May 17, 2015


'Who knew the Elephant Man was so good for a laugh? As is traditional for stage actors playing Joseph Merrick, the circus freak briefly feted by Victorian high society before his death, at age 27, in 1890, the movie actor Bradley Cooper uses no prostheses to play the part, instead using his body’s putty-like powers — gait, posture, diction — to suggest Merrick’s monstrous deformity. Stood on stage of the Booth theatre on Manhattan’s 45th street in no more than a loin cloth, the star most famous for his roles in Silver Linings Playbook and American Sniper twists his body like a gnarled old branch, one arm going entirely dead, one hip dropping and leaving most of his weight on a cane, his mouth crunched up on one side of his face, so that his words slurp out of one corner, like water around a plughole. And what emerges? Unlikely as it may sound, but: Jokes. Not funny har-har jokes. Not thigh-slappers. Not rib ticklers. But oblique, waspish observations on the hypocrisies of the Victorian society that has so embraced him.     “If your mercy is so cruel,” wonders Merrick of an orderly’s firing, “what do you have for justice?”   There are many actors in attendance on the night I see the show — including Michael Sheen, Sara Paulson and Billy Crudup, who last played the role on Broadway, here presumably to see how the new boy fares. Crudup, Mark Hamill and David Bowie and have all taken on the role. In the 1980 David Lynch movie John Hurt played Merrick as a naïf, almost childlike in his eagerness to be patronized, grateful for the human contact it brought him, but Cooper locates an element of irony in his rasping diction, and offers mild, glancing rebuke to the bishops, aristocrats and assorted dignitaries gathered around him. He makes Merrick a wit.' — from my interview with Bradley Cooper for the Sunday Times

May 16, 2015

When playing yourself is playing a part

'It is perhaps telling that in both instances — The Act of Killing and The Man Who Saved the World — a departure from strict fly-on-the-wall methods was necessitated, or went hand on hand, with the task of overcoming the resistance of subjects hardened by repressive regimes: Russian and communist Indonesia. Verite turns out to be a poor tool for penetrating ideology.  “Its like an onion,” says Peter Anthony of trying to unravel the grumpy and frequently drunk Colonel Petrov. “You want to peel off all these layers and get to the middle.” And what did he find? At times reluctant to act out conversations for the cameras, he gradually warmed the process. Indeed, after spending some time with a German experimental theatre troop, who heard of Petrov’s story and took him on tour with them as part of an anti-war theatre piece,  “He came back very different,” says The Man Who Saved The World’s producer Jakob Staberg. “Before he would shoot a scene and complain  ‘I’m not an actor’ when he thought Peter was being too demanding. After he came back from playing theater he would say ‘okay Peter now my character, I would say this…’ and had long discussions about how she should pronounce different words. His late wife used to be a projectionist screening 35 mm films in military base. He loved going to the movies. Maybe that’s one of the reasons he became a part of out film. He got to be the star of his own movie.  The Russian actor playing him as a young man said, ‘his acting is better than mine.’ He had tears in his eyes. ‘He’s amazing.’”' — from my piece about documentary truth for the Financial Times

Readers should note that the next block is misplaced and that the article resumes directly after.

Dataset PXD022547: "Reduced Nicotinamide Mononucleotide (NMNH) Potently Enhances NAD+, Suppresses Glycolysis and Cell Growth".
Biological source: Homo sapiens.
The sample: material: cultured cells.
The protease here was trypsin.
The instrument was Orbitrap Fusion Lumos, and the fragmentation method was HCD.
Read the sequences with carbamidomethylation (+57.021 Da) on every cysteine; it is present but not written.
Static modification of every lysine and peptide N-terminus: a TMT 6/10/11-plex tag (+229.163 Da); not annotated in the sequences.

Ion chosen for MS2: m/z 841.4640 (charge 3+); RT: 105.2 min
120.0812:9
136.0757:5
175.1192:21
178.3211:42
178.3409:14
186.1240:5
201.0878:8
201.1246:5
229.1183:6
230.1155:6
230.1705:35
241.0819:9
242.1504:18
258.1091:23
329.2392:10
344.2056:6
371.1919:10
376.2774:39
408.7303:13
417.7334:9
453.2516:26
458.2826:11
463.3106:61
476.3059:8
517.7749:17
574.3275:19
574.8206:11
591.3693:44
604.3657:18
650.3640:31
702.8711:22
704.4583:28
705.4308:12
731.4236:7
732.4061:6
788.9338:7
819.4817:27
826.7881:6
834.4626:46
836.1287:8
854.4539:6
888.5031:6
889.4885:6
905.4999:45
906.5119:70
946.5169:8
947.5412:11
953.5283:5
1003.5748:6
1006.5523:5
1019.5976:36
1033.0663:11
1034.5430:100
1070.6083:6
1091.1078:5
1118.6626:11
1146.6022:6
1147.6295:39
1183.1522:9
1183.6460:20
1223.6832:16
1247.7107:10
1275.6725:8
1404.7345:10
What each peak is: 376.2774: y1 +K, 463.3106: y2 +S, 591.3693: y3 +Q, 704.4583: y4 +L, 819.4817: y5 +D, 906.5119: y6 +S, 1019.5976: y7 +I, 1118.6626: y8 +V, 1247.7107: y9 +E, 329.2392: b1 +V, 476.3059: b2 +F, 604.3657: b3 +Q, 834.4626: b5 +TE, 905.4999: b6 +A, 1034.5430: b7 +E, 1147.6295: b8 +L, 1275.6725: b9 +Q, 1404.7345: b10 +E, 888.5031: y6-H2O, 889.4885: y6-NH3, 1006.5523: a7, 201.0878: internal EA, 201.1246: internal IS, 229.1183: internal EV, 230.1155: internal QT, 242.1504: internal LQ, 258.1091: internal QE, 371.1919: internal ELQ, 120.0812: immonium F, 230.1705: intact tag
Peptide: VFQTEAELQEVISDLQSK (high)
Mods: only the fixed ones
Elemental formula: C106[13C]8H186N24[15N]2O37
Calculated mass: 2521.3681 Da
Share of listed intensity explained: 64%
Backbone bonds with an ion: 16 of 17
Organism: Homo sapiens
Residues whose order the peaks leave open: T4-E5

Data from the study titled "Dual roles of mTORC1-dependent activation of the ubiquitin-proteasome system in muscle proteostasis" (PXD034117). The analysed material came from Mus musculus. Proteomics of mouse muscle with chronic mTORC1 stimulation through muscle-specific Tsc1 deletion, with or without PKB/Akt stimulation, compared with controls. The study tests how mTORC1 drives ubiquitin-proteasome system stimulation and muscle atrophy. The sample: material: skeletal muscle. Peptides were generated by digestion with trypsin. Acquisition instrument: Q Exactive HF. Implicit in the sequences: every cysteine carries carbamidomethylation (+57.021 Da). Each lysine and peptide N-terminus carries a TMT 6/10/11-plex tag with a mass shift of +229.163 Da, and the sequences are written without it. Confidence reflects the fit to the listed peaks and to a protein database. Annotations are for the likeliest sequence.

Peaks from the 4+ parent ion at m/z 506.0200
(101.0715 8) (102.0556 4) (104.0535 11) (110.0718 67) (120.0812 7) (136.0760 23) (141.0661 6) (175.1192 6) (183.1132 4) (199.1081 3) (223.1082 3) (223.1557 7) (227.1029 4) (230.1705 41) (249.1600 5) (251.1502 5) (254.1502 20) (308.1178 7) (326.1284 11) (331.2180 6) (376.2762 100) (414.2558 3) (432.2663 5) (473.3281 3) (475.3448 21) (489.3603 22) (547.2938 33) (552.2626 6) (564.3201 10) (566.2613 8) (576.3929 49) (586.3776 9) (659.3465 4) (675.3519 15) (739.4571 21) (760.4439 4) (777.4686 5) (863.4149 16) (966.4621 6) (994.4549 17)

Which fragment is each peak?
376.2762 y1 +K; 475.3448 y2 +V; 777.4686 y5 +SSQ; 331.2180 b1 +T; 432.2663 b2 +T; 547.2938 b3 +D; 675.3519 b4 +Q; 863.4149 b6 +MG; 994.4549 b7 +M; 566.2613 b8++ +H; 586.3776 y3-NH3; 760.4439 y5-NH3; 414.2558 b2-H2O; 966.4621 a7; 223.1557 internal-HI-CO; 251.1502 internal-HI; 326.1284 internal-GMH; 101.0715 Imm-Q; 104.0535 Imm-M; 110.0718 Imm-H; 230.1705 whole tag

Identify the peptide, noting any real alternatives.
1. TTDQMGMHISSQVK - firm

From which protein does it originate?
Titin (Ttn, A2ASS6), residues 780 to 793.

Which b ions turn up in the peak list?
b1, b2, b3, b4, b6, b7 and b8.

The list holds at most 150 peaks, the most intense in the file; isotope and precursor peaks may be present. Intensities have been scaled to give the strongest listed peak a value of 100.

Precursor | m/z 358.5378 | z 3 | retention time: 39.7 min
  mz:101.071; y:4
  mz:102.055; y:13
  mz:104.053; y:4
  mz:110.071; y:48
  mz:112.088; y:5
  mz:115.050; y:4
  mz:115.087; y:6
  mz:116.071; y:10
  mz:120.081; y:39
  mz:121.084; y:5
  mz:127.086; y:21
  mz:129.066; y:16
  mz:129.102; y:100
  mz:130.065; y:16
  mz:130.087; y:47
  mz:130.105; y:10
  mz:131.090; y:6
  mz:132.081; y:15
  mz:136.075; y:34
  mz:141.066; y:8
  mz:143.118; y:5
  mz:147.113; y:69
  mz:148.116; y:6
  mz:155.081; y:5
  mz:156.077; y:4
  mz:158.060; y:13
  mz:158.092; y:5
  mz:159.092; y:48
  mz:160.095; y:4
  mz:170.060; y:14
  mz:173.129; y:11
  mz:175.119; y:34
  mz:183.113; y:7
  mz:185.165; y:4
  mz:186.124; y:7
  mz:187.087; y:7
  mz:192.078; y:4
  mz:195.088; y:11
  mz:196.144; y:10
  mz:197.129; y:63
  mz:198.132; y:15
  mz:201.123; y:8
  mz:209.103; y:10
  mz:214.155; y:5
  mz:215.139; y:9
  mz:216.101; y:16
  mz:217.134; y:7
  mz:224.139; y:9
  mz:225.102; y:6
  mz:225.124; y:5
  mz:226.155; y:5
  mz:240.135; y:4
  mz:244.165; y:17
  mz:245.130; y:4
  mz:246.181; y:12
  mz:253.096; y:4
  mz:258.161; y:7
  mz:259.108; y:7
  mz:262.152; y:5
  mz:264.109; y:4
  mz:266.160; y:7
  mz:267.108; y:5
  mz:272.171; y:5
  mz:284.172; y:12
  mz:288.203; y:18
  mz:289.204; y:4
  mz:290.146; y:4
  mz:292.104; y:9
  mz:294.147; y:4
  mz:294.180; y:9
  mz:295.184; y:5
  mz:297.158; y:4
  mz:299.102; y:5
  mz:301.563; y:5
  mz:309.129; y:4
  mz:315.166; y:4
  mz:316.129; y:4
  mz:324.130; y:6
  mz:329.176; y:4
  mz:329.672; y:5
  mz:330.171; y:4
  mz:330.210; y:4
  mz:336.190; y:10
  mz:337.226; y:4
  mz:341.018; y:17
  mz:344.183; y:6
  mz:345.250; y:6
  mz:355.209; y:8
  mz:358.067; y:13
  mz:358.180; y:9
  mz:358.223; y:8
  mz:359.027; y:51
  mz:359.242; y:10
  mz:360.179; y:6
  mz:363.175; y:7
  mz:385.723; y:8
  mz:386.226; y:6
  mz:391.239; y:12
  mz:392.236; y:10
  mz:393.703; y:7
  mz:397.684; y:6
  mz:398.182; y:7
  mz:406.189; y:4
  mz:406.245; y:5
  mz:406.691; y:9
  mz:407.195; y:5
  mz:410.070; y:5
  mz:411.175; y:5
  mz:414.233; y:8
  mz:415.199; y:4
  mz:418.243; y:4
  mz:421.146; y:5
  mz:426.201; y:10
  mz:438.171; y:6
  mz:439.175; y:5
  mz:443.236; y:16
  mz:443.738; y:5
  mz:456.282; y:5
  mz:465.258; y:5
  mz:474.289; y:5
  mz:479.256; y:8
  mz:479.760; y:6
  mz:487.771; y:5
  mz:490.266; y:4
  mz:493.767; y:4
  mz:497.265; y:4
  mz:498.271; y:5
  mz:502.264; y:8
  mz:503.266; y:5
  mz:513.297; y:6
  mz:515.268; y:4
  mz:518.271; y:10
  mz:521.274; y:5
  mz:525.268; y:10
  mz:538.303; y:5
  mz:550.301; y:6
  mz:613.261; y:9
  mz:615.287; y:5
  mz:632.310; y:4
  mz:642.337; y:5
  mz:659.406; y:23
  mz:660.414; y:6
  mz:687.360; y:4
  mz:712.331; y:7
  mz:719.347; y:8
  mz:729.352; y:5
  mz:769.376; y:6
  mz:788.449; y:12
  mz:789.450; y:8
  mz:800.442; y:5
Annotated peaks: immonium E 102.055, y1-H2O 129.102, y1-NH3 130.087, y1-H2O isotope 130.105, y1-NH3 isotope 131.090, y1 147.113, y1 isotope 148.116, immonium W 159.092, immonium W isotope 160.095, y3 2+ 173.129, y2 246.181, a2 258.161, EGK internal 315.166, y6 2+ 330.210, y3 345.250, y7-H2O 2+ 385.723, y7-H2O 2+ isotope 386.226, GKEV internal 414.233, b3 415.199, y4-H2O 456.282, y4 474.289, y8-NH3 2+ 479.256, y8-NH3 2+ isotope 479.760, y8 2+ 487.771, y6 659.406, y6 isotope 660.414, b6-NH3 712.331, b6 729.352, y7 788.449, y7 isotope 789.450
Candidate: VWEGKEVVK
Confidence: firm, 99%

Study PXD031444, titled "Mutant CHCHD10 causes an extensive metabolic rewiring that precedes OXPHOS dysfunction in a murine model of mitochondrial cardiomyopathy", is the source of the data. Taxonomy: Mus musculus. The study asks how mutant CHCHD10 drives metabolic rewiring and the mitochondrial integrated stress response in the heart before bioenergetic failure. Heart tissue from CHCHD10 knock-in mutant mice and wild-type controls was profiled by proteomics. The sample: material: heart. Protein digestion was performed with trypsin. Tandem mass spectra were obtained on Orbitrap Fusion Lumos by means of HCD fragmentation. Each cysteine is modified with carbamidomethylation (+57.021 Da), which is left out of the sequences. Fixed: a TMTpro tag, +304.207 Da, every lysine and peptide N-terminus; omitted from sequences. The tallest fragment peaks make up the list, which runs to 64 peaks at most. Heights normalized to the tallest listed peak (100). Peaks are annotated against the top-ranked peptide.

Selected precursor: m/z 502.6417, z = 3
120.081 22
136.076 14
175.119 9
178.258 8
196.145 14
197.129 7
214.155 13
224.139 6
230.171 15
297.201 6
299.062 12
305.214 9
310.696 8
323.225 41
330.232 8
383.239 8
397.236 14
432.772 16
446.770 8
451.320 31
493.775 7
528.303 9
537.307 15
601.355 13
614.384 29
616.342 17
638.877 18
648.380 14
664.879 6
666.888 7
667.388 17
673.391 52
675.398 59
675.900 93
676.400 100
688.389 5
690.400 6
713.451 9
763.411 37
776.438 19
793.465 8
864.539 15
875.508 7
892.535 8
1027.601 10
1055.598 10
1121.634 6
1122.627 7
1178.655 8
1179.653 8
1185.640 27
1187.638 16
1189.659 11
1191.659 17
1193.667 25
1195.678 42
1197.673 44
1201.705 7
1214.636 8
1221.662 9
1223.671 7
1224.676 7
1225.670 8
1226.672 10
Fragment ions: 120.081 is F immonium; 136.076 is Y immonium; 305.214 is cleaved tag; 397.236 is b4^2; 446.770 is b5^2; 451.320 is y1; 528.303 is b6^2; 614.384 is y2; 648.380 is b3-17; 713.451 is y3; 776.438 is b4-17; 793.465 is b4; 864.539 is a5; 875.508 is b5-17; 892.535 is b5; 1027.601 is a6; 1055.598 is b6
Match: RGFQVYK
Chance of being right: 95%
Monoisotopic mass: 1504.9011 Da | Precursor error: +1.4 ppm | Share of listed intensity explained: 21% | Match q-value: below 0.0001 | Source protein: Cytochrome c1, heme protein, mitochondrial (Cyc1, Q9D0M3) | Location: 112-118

My movie of the summer....


"It’s been a while since we checked in with Connelly, last seen laboring through a series of rom-comish dramas  He’s Just Not that Into You, Stuck on You, The Dilemma — wearing the expression of Antigone making conversation at a tupperware party. She took a couple of years off from acting to have her daughter, Agnes, but returned to screens last year in Darren Aronofsky’s Noah, playing Noah’s wife Nameeh, fighting for her children’s life as the heavens opened... This month sees the release of Aloft, Connelly’s film with Llosa, a mix of mystical allegory, handheld cinematography and subzero temperatures, in which Connelly plays a mother of two sons on the periphery of the Arctic circle who is drawn into the company of faith healers after tragedy strikes at the heart of her family. Put it together with Noah and Shelter, her forthcoming drama about homelessness in which she was directed by husband Paul Bettany, and you have a trio of films pitting Connelly against the elements, scratching out an existence beneath glowering skies. No question: she is in survival mode.   At 44, her beauty has shed whatever air of sultriness it had in her twnties and bedded down into something altogether more purified, striated, fierce. In Aloft those green eyes seem to contain their own arctic storms." — from my profile for Town and Country magazine

May 10, 2015

On my iPod: May 13th 2015

1. Will You Dance? — The Bird and the Bee
2. No Room in Frame  — Deathcab for Cutie
3. Armellodie — Chilly Gonzalez
4. Style — Taylor Swift
5. One Last Time — Ariana Grande
6. Gracious — Bobby McFerrin
7. Not Alone — Olafur Arnalds
8. Want To Want Me — Jason Derulo
9. California Nights — Best Coast
10. Disciples — Tame Impala